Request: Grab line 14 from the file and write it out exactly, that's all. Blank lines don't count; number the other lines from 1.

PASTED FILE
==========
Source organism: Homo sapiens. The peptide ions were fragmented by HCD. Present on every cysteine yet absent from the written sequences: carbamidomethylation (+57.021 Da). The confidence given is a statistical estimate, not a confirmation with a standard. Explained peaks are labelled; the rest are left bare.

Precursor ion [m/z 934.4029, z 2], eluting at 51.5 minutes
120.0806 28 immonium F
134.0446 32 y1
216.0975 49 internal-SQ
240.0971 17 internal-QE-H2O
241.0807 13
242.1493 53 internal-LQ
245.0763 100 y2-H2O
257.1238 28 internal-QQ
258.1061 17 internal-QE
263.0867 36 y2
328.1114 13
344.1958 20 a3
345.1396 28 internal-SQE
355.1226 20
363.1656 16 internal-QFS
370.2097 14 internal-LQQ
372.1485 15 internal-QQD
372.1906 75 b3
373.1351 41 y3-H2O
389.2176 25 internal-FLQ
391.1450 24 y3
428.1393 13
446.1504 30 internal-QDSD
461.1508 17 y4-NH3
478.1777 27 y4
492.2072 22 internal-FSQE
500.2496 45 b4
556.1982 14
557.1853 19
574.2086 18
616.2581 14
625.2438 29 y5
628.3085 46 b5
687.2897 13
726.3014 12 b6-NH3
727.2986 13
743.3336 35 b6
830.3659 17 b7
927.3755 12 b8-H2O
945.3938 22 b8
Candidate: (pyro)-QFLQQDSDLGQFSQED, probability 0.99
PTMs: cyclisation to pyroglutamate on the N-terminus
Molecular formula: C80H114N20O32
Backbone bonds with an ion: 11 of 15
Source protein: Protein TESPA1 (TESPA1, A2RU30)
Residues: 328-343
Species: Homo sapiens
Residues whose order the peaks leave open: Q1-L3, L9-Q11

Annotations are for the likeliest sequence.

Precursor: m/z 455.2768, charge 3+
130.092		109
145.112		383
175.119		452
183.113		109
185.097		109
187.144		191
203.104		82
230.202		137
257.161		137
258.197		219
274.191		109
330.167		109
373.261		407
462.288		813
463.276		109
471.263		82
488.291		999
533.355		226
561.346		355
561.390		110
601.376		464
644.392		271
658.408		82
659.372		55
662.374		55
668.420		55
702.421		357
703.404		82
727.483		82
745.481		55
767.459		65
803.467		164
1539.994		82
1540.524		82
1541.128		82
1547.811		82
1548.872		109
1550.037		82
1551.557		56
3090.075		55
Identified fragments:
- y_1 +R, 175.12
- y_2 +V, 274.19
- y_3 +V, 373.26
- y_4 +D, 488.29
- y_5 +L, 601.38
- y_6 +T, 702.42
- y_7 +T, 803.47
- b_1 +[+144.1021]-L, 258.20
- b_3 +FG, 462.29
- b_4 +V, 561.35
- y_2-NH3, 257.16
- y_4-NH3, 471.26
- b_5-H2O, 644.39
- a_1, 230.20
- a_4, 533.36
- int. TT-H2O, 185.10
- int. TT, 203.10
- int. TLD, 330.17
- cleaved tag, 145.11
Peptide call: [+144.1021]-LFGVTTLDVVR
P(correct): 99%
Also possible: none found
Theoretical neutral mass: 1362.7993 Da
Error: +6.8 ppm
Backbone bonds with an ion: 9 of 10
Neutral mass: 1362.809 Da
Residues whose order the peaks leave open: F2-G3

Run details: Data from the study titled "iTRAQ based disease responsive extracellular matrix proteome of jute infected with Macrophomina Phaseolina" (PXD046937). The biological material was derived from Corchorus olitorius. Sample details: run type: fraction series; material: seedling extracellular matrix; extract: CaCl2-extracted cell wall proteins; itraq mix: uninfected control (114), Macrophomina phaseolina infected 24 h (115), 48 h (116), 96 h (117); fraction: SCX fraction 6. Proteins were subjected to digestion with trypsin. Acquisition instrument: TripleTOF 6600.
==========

344.1958 20 a3